Humans are having significant effects at a global scale, and the magnitude of these effects is sufficient to suggest we are entering a new geological epoch, the Anthropocene. This new epoch will be characterized by a shift away from the stable conditions that have typified the last 10,000 years, and usher in a period of unpredictability that threatens to destabilise human economics and society. It is clear that the comparative stability that has typified the last 10,000 years will not continue into this century, and that we face a future where business as usual will not be possible.
Attempting to estimate the absolute costs of living in the Anthropocene is difficult, largely because the potential magnitude of environmental effects are hard to quantify, as are the flow-on costs of unpredictability in weather, nutrient cycling and ecosystem services. Here we have dealt with these potential costs via the framework of the planetary boundaries defined by Rockstrom et al.(Rockstrom et al. 2009b), however this framework does not encompass all the costs inherent in the transition to the Anthropocene. For instance, the contributions of cultural heritage such as landscape aesthetics, the cultural significance of particular sites, or the intrinsic value of outdoor recreation are not well integrated into analyses of ecosystem services (Daniel et al. 2012). A number of groups are actively working to incorporate such values into ecosystem assessments (Tengberg et al. 2012; Chan et al. 2012).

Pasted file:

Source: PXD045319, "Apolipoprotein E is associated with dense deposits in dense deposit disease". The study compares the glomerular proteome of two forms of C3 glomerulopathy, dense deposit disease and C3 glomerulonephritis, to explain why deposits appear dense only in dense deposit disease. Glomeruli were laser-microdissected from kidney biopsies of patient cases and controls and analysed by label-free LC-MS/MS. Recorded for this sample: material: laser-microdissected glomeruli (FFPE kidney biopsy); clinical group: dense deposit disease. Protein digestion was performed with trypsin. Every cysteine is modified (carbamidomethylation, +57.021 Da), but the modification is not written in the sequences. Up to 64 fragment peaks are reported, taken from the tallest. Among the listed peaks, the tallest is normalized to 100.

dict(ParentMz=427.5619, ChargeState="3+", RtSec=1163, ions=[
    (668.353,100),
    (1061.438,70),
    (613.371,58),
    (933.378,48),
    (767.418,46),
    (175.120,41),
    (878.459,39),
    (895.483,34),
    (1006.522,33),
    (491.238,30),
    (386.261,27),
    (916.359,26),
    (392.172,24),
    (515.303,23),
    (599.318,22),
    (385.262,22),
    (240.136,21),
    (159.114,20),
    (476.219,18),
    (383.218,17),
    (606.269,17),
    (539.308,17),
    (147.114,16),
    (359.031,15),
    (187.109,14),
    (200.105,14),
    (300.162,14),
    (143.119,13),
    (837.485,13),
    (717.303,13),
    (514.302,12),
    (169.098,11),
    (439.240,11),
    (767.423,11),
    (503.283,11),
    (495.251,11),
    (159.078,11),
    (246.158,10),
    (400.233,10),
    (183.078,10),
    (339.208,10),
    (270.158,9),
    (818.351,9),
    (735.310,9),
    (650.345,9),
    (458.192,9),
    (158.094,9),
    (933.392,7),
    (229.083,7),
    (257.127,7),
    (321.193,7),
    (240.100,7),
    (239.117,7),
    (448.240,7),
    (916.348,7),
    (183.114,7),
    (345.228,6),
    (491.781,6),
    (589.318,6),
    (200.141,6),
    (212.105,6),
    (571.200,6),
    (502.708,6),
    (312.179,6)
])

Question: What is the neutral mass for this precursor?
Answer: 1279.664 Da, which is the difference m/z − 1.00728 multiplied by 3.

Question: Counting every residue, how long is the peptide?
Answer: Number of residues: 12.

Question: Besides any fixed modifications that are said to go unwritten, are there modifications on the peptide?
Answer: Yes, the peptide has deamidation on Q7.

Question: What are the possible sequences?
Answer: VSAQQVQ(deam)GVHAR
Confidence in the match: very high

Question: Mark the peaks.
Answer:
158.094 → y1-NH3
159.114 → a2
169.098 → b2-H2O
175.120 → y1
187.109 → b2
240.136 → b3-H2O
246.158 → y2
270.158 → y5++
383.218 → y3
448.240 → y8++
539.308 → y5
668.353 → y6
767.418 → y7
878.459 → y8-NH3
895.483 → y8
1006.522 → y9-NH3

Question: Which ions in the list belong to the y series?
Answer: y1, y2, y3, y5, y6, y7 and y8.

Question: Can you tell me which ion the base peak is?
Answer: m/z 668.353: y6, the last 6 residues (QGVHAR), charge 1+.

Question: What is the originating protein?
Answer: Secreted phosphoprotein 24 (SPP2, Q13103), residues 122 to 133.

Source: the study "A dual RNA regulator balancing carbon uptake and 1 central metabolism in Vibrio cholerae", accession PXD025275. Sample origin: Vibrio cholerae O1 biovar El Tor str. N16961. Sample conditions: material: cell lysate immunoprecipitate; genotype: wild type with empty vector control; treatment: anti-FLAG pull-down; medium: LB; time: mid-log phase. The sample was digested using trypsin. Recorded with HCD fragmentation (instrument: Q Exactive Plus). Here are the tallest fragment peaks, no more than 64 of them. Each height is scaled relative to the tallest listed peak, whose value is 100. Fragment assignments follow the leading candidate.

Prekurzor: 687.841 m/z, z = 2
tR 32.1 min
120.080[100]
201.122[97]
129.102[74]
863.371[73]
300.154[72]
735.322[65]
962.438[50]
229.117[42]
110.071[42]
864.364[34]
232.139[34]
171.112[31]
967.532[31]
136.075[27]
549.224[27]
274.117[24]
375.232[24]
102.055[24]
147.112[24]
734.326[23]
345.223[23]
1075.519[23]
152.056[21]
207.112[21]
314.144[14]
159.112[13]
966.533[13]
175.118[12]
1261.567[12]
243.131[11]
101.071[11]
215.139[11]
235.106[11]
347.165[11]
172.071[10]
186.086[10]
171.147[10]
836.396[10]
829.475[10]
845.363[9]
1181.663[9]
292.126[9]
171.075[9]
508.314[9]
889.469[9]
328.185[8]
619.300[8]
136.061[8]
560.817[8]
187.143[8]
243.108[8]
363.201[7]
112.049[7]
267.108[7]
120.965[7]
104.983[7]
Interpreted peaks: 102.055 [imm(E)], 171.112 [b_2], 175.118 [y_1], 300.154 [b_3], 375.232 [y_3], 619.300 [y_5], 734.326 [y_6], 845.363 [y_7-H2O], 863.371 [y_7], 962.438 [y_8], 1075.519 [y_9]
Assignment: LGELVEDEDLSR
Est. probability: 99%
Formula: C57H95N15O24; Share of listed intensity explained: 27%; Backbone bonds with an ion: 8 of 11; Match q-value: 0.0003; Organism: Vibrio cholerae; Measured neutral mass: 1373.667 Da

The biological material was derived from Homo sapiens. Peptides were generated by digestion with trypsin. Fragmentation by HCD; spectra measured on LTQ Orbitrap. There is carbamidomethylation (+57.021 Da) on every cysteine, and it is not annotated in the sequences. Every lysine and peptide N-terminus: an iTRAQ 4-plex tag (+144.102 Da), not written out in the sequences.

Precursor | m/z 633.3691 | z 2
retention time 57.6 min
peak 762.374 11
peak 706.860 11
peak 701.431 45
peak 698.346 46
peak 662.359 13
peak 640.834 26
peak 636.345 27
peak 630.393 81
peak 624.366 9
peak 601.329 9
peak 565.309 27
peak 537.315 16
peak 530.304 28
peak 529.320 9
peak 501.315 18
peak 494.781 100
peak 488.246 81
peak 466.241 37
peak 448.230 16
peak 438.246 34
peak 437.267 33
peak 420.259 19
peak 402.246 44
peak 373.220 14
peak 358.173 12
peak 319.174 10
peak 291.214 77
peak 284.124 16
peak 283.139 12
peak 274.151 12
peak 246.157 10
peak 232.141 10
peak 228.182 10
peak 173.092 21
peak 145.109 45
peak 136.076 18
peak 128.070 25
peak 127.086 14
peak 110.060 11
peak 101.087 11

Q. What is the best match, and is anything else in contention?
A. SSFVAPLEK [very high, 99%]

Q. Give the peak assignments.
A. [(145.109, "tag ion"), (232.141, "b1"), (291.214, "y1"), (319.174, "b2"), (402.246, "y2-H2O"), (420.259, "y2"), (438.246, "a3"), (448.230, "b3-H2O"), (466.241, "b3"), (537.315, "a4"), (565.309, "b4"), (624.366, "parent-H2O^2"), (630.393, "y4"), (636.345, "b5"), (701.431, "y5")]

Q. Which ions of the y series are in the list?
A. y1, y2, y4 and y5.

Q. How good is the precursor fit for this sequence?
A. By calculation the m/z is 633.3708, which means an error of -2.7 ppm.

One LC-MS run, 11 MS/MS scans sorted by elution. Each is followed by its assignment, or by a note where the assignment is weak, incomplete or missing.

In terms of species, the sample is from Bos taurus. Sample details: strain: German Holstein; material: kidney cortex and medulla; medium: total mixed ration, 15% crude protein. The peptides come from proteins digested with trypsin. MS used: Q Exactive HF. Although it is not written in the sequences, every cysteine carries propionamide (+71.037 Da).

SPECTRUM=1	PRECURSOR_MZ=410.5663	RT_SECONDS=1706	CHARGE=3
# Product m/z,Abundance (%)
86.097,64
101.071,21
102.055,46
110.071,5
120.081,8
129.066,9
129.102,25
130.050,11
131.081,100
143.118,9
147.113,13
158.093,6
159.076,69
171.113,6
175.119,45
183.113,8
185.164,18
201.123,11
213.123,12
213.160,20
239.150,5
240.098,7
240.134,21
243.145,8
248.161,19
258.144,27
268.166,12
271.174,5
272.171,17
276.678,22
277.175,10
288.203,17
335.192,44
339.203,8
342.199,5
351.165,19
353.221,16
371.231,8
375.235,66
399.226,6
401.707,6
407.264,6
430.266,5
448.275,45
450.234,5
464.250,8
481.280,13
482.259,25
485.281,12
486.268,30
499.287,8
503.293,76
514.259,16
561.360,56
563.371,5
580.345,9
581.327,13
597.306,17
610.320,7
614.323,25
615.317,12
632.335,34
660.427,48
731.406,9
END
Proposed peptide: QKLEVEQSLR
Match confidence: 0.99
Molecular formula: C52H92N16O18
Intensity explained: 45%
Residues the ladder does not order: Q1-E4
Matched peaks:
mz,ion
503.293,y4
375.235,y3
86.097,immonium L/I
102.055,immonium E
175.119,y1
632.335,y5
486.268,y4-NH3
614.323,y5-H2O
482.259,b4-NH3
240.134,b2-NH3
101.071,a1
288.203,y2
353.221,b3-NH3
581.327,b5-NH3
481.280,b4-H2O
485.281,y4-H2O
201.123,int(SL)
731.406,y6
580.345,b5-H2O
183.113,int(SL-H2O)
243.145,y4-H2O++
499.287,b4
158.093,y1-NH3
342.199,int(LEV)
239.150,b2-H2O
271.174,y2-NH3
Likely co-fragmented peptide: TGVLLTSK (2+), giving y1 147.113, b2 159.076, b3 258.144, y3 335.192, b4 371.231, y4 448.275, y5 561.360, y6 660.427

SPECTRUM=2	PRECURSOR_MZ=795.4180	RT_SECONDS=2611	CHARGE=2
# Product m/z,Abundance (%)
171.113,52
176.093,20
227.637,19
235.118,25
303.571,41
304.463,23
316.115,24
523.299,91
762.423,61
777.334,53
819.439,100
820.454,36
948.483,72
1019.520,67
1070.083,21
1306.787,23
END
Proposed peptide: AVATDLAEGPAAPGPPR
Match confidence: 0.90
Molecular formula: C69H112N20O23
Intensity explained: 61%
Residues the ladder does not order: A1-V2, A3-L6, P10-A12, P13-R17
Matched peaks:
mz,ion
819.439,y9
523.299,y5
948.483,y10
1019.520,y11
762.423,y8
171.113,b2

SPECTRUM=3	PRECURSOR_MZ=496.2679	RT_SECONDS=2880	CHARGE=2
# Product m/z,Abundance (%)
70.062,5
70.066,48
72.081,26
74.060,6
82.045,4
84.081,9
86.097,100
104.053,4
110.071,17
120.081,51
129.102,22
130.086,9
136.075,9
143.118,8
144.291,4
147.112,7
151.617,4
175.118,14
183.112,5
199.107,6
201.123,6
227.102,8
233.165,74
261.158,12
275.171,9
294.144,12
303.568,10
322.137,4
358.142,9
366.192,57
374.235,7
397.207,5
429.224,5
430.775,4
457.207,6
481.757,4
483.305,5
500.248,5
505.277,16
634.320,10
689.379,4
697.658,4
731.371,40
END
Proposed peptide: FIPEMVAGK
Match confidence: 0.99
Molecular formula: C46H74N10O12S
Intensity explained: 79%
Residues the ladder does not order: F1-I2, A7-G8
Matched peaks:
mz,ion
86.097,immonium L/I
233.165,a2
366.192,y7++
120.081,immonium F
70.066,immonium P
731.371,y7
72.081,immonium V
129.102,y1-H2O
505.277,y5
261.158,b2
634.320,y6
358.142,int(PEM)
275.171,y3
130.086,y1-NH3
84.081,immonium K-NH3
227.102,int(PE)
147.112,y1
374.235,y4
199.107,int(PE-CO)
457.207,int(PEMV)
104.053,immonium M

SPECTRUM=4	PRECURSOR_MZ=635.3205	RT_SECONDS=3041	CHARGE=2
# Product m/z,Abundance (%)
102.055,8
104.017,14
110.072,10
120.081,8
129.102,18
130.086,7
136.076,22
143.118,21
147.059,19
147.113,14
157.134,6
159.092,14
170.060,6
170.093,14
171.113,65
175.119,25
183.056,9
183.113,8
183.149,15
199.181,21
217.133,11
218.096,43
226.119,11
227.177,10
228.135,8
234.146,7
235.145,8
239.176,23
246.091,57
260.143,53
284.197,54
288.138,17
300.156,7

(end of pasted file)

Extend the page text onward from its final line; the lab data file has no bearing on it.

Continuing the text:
The terms ‘ecology’ and ‘economics’ both use the same Greek root as a prefix (oikos?=?home), and it is surprising that there has not been more cross-disciplinary work between the two fields. Indeed, the value of ecosystem services, essential for human welfare, was not estimated until 1997 (Costanza and Déarge 1997). The value of such services was placed in the range of US$16-54 trillion dollars, most of which lay outside the market. By comparison, at that time the global gross national product was US$18 trillion.
Since 1997, there has been more attention paid to valuing the world’s natural capital, and examining the trade-offs between human welfare and the environment (Farber et al. 2002; Fisher et al. 2011). Particular attention has been paid to biodiversity and conservation (Naidoo et al.2008), and the costs associated with loss of forest ecosystem services (Chiabai et al. 2011). There has also been critical analysis of the interactions between ecosystem services, policy and economics, and linking these to the costs of human activities (Balmford et al. 2011; Farley 2012; Kinzig et al. 2011). It is clear that much more attention needs to be paid to the real costs resulting from human exploitation of natural resources, and this in turn will require closer collaboration between environmental scientists and economists. Finally, while science can inform and predict, its practitioners will increasingly have to deal with the more difficult issues of value, amenity and ethics (Seidl et al. 2013).